York College Fine Art major’s senior art project shows the beauty of neurodiverse brains
Fine Art major Rebecca Carter ’21 has dyslexia and has often had to explain to people the disability they can’t see. Her senior art project showcases neurodiverse brains, including those with autism, ADHD, and depression, to show the complexity of each.
Dyslexia forces Rebecca Carter ’21 to frequently explain herself. While she doesn’t mind having conversations with people, it can be exhausting. There have been many times she’s received a critical email correcting her spelling errors or gotten a funny look because she doesn’t look like she has a disability.
“We can’t see the neurological differences in people to know what someone may be dealing with,” the York College of Pennsylvania Fine Art major says. “I’m highly verbal. I can come across as very professional. And then I write something, and people don’t understand what’s wrong.”
Still, Carter does her best to live with her learning disorder. She triple-checks her work. She schedules meetings at the Writing Center. She talks with every new professor, internship supervisor, or employer as to what steps she will take to ensure she is continuing to reach excellent levels of success. Carter is a strong student, who has received several scholarships and is an active member in Alpha Chi. She knows and always strives for the highest standard of achievement.
“When people are truly educated on your disability, they can be very accommodating,” she says. “We just have to keep in mind there are a lot of things people are dealing with that we can’t see.”
Bringing light to the brain
Carter was thinking of ideas for her senior project when her mom started talking to her about someone’s brain scan. It was beautiful. The colors showed up with all of the activity, and suddenly, Carter realized she could finally help illustrate her dyslexia.
She decided to paint a range of brain scans showing different disabilities. They’ll each be completed abstractly—without the pressure of making sure they’re scientifically accurate or to scale—and will simply show how someone’s brain may look differently depending on whether they have post-traumatic stress disorder (PTSD), autism, anxiety, depression, or dyslexia, just to name a few.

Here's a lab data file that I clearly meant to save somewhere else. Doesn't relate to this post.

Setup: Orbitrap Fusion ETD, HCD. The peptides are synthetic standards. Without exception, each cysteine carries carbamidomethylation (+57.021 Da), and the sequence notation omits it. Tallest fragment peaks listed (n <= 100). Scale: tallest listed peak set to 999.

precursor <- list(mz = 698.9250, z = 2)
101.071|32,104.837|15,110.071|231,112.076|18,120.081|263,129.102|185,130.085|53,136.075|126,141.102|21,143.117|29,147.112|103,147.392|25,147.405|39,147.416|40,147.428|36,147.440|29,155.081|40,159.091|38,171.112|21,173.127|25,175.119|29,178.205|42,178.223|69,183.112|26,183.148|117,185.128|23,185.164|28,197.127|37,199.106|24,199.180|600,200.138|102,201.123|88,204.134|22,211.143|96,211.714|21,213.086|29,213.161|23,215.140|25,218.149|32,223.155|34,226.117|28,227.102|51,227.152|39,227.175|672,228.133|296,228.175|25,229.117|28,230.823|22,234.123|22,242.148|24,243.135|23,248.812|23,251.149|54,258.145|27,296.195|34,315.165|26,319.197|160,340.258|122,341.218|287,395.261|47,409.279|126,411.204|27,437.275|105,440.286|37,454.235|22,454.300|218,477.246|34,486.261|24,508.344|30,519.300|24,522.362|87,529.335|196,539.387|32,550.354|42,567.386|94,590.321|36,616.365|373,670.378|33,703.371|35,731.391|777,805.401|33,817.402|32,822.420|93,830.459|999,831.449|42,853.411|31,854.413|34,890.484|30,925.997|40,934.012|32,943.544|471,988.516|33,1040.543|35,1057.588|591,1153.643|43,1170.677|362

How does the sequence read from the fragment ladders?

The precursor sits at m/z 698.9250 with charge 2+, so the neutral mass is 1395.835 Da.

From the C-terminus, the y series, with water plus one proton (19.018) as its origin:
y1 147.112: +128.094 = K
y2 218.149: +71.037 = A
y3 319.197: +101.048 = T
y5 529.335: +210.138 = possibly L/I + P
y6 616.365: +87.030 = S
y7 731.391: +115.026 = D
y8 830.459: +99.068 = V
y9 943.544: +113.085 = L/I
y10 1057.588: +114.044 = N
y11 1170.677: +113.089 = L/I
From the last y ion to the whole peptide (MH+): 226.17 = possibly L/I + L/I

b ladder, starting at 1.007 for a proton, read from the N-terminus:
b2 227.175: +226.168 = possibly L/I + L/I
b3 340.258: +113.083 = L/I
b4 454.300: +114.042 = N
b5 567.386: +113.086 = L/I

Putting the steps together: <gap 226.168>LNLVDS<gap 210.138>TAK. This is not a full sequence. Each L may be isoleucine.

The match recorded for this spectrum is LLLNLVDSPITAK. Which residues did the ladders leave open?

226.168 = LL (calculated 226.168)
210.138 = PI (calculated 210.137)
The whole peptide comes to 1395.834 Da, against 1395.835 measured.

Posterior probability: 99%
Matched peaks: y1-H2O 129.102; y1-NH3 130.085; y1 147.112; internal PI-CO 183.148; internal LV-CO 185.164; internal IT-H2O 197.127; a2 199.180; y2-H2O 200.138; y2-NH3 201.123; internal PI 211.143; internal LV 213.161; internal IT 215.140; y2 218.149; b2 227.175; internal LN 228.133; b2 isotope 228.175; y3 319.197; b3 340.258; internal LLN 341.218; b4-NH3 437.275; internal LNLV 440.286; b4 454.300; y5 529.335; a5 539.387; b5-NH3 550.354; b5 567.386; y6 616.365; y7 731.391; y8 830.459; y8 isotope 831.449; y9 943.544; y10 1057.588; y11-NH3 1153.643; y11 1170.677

All of the paintings she’s creating represent people she knows with real disabilities, and each one of those disabilities is represented on the York College campus, she says. Each painting will have a small writeup from someone with that disability, explaining what it’s like living with it.
“I wanted to do a project that was about something I care about,” Carter says. “This is something that’s incredibly personal for me.”
Art on display
Her work will be on display at the College with an online show set for April 30, 2021, and later in downtown York at The Grotto, a co-working and collaborative artist space, during First Friday festivities on June 4, 2021. As she prepares her final touches, her goal is that the gallery helps bring to light the different way each of us is made up.
“I hope everyone who sees the work walks away and realizes that none of us are less than or lazy or dumb because of our disabilities,” she says. “They’re just different. And we all have wonderful things we can contribute.”